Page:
Pop culture obsessives writing for the pop culture obsessed.
Pop culture obsessives writing for the pop culture obsessed.
Illustration for article titled R.I.P. Doris Day
Photo: Moviepix

As reported by the Associated Press, actress and singer Doris Day—who headlined no shortage of soul-warming films and musicals in the ‘50s and ‘60s—has died. She was 97.


Day’s death was confirmed by the Doris Day Animal Foundation, who revealed that the actress died from pneumonia at her Carmel Valley, California home. “Day had been in excellent physical health for her age, until recently contracting a serious case of pneumonia, resulting in her death,” the foundation said in a statement. They add that she was surrounded by close friends at the time of her passing.

Day, born Doris Mary Ann Kappelhoff, began her career as a big band singer, striking it big in 1945 with the hit song “Sentimental Journey.” She landed at Warner Bros. shortly thereafter, and found international stardom with films like 1955's Love Me or Leave Me and Alfred Hitchcock’s 1956 thriller The Man Who Knew Too Much, which she starred in alongside Jimmy Stewart. She shared top billing with other luminaries of the era, including Clark Gable, Tony Randall, James Garner, James Cagney, and Rock Hudson, the latter of whom she starred with in 1959's sweet sex comedy Pillow Talk, which scored her an Oscar nomination.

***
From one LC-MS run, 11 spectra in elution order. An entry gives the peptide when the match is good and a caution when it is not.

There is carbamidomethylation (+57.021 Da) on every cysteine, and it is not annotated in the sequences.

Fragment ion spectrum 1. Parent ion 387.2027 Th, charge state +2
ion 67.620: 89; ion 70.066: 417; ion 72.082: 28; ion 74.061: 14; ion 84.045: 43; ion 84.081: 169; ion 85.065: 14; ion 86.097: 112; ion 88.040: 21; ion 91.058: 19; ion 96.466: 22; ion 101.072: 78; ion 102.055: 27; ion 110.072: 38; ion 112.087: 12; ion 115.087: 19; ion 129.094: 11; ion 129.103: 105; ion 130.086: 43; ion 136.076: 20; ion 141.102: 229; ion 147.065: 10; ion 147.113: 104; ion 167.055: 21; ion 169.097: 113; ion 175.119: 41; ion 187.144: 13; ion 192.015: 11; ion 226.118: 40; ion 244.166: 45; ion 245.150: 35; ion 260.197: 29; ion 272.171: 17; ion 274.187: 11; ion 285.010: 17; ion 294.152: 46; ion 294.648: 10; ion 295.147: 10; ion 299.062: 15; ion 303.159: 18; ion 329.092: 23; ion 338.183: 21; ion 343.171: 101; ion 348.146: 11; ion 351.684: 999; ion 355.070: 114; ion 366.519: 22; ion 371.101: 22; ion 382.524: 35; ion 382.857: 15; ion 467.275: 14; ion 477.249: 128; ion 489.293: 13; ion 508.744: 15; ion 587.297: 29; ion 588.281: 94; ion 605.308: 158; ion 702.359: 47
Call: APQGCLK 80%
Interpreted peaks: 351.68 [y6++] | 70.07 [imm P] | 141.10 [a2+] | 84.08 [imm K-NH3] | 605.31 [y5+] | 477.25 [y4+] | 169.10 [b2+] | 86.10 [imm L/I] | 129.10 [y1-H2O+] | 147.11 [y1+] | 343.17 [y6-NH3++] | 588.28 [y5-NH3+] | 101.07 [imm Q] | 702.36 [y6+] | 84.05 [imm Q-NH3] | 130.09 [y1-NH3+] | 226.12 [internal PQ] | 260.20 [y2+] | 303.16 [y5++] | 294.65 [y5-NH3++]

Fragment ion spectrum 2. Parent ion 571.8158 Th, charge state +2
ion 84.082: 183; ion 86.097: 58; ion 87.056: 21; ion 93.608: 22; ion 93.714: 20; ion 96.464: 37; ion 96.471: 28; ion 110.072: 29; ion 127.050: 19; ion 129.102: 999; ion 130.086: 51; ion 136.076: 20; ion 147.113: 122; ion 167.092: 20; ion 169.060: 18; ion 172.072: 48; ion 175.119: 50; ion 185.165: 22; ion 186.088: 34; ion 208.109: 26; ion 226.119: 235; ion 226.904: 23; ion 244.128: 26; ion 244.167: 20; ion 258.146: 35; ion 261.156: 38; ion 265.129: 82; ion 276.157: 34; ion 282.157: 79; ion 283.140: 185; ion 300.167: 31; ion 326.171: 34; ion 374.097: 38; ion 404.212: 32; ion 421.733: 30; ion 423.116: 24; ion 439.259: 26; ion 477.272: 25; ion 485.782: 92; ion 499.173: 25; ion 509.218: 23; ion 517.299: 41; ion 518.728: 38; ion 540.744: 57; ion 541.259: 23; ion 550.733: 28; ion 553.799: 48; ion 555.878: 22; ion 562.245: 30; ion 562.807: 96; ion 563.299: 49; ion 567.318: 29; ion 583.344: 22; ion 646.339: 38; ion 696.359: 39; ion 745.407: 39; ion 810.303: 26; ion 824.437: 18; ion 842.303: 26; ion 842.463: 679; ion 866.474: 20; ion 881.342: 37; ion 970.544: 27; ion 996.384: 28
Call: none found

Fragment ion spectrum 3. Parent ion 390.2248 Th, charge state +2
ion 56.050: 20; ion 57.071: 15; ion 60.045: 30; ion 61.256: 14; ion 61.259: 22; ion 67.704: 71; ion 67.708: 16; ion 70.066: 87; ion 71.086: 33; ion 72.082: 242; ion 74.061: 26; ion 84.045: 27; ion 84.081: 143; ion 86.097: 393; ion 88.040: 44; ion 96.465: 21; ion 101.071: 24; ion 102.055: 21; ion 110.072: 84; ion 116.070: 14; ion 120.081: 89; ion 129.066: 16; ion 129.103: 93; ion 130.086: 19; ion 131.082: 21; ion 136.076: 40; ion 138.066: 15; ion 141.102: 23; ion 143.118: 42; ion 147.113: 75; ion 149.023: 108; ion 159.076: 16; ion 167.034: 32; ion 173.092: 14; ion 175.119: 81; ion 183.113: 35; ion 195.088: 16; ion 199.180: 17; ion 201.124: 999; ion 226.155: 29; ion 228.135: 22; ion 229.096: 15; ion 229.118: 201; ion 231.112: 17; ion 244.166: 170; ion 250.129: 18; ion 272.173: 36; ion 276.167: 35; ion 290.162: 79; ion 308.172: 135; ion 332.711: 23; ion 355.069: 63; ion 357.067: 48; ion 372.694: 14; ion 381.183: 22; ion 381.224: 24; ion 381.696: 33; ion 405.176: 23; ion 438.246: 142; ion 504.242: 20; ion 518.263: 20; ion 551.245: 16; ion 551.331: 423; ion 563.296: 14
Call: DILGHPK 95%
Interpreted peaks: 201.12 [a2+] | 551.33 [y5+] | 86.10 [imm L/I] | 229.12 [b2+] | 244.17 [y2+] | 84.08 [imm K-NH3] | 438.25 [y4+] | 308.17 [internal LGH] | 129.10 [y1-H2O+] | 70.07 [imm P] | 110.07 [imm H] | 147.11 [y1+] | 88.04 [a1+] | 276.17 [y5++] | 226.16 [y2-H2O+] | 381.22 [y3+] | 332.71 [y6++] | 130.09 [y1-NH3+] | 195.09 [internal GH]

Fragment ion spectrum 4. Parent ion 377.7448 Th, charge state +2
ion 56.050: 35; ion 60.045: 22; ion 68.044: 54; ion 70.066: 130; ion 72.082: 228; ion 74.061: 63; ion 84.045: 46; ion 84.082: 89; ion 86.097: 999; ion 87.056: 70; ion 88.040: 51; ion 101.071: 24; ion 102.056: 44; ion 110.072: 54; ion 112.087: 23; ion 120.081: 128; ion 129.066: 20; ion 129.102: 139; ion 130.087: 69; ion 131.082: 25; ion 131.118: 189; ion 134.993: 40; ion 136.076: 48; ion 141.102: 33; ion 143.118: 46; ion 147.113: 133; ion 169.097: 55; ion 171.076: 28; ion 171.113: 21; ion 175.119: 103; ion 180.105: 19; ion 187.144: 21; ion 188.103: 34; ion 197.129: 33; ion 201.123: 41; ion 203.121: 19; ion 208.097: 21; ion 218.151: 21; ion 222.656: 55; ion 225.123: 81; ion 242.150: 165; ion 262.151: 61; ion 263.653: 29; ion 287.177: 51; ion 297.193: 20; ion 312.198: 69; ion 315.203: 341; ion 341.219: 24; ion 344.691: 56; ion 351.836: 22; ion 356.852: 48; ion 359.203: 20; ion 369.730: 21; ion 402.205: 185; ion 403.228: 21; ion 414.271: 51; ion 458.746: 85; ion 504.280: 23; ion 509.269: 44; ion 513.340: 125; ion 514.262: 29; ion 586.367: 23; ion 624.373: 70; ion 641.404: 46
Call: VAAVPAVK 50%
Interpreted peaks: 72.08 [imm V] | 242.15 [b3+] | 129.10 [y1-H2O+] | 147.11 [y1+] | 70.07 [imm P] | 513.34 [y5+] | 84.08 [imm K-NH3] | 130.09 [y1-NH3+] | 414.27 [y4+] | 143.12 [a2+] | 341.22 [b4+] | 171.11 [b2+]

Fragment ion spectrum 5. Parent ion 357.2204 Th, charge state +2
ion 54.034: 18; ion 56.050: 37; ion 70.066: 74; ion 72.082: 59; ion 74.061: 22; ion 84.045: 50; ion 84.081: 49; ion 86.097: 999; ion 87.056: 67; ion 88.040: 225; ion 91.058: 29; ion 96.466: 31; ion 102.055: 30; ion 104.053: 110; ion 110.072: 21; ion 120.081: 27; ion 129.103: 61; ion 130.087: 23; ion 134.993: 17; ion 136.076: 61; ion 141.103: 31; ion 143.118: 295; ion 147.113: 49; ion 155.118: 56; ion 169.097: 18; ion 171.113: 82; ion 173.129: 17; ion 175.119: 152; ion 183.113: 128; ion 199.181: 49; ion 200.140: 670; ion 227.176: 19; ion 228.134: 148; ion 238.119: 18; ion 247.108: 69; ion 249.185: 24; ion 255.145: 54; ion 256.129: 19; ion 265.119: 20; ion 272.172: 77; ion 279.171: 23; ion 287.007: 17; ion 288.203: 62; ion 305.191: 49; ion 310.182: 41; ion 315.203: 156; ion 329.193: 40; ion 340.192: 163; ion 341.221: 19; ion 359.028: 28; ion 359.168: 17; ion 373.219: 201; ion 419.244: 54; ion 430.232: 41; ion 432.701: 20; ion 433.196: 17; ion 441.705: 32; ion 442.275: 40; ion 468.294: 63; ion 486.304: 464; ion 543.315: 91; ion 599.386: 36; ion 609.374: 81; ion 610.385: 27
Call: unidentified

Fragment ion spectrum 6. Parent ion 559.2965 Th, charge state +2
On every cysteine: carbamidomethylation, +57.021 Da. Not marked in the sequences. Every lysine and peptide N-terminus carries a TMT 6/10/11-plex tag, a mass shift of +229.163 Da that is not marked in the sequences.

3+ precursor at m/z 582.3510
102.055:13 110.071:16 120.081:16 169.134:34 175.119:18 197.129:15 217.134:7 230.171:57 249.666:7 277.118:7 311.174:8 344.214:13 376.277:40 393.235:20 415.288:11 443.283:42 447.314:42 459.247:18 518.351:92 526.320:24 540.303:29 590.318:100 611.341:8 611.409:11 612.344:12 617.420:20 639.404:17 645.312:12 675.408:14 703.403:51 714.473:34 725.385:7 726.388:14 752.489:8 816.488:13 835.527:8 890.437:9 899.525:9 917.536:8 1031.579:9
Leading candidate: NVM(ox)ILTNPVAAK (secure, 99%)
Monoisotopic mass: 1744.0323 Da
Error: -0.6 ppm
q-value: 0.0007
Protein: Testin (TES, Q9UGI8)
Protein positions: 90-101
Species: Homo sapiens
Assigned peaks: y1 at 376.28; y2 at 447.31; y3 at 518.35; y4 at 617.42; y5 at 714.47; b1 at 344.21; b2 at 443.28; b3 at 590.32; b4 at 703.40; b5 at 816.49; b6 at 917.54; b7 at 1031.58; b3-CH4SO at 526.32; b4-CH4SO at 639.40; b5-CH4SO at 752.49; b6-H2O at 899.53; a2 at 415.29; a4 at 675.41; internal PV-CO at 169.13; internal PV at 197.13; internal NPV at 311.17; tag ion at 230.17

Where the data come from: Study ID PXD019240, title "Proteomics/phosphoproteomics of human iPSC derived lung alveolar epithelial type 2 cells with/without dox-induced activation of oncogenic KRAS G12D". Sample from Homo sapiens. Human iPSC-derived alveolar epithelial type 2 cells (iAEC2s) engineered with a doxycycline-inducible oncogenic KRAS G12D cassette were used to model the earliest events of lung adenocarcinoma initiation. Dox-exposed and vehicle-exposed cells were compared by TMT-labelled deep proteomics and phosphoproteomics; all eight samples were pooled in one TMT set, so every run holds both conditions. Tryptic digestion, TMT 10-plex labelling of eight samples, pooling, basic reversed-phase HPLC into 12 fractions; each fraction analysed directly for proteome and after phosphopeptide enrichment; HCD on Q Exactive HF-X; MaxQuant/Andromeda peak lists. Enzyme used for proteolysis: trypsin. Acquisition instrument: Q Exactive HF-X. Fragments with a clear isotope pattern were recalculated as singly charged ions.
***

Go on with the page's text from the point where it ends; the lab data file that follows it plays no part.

Movies like Pillow Talk were Day’s bread and butter, couching her G-rated appeal in charming, suggestive comedies that found a wholesome approach to themes of sex and intimacy. As the sexual revolution of the ‘60s reared its head, however, Day’s star waned. In her 1976 biography, Doris Day: Her Own Story, she reflected on “the unfortunate reputation of being Miss Goody Two-Shoes, America’s Virgin, and all that.” Her last film was 1968's With Six You Get Eggroll, but she continued with her CBS show, The Doris Day Show, until 1973.

In 2004, Day was awarded a Presidential Medal Of Freedom by President George W. Bush and, in 2011, she released My Heart, a compilation of previously unreleased songs recorded by her son, Terry Melcher. The majority of her time, however, went into animal rights advocacy with the Doris Day Animal Foundation.

Randall Colburn is The A.V. Club's Internet Culture Editor. He lives in Chicago, occasionally writes plays, and was a talking head in Best Worst Movie, the documentary about Troll 2.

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